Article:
Success in cloning mice from natural killer T cells

July 1, 2005 PRESS RELEASE

The Bioresource Engineering Division of the BioResource Center (BRC) and the Laboratory for Immune Regulation at RCAI have succeeded in cloning mice from natural killer T cells (NKT cells), a type of lymphoid cell, by direct nuclear transfer.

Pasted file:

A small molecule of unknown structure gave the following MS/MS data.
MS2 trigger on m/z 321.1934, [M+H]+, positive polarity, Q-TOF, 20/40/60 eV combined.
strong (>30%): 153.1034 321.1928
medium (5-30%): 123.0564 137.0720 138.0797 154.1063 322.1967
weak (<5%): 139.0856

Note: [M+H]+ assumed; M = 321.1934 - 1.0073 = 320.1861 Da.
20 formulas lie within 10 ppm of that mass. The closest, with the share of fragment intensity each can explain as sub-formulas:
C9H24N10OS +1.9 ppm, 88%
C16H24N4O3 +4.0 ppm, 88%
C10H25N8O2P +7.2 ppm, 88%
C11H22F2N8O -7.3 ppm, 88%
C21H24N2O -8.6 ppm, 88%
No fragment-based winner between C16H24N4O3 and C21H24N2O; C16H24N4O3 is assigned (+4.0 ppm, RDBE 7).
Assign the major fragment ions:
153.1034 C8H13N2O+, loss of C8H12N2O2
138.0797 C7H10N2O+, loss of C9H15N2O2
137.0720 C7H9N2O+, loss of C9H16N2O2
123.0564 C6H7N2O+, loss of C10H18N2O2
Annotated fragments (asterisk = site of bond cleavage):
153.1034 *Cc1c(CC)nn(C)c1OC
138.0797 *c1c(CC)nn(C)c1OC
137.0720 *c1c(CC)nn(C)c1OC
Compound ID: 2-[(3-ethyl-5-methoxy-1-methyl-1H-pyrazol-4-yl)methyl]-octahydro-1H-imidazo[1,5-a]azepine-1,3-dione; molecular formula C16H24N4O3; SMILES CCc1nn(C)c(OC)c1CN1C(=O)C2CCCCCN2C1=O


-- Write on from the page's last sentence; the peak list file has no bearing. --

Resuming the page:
Although there have been examples of cloned animals in the past, such as Dolly the sheep, it was argued that such animals came from a rare stem cell, not from a differentiated cell in the body. The research teams demonstrate that direct nuclear transfer of a differentiated cell results in efficient establishment of embryonic stem (ES) cells and in generation of cloned mice. The efficiency of ES cell establishment using NKT cells was much higher than that used in conventional T cells. Techniques in molecular biology revealed that these cloned mice indeed originated from NKT cells. Importantly, the cloned mice were normal and fertile, and have lived for 60-80 % of the expected life span. These data demonstrate that a genome from fully differentiated cells is totipotent when transferred into an unfertilized egg. This research result was published in the U.S. science journal Current Biologyon June 21.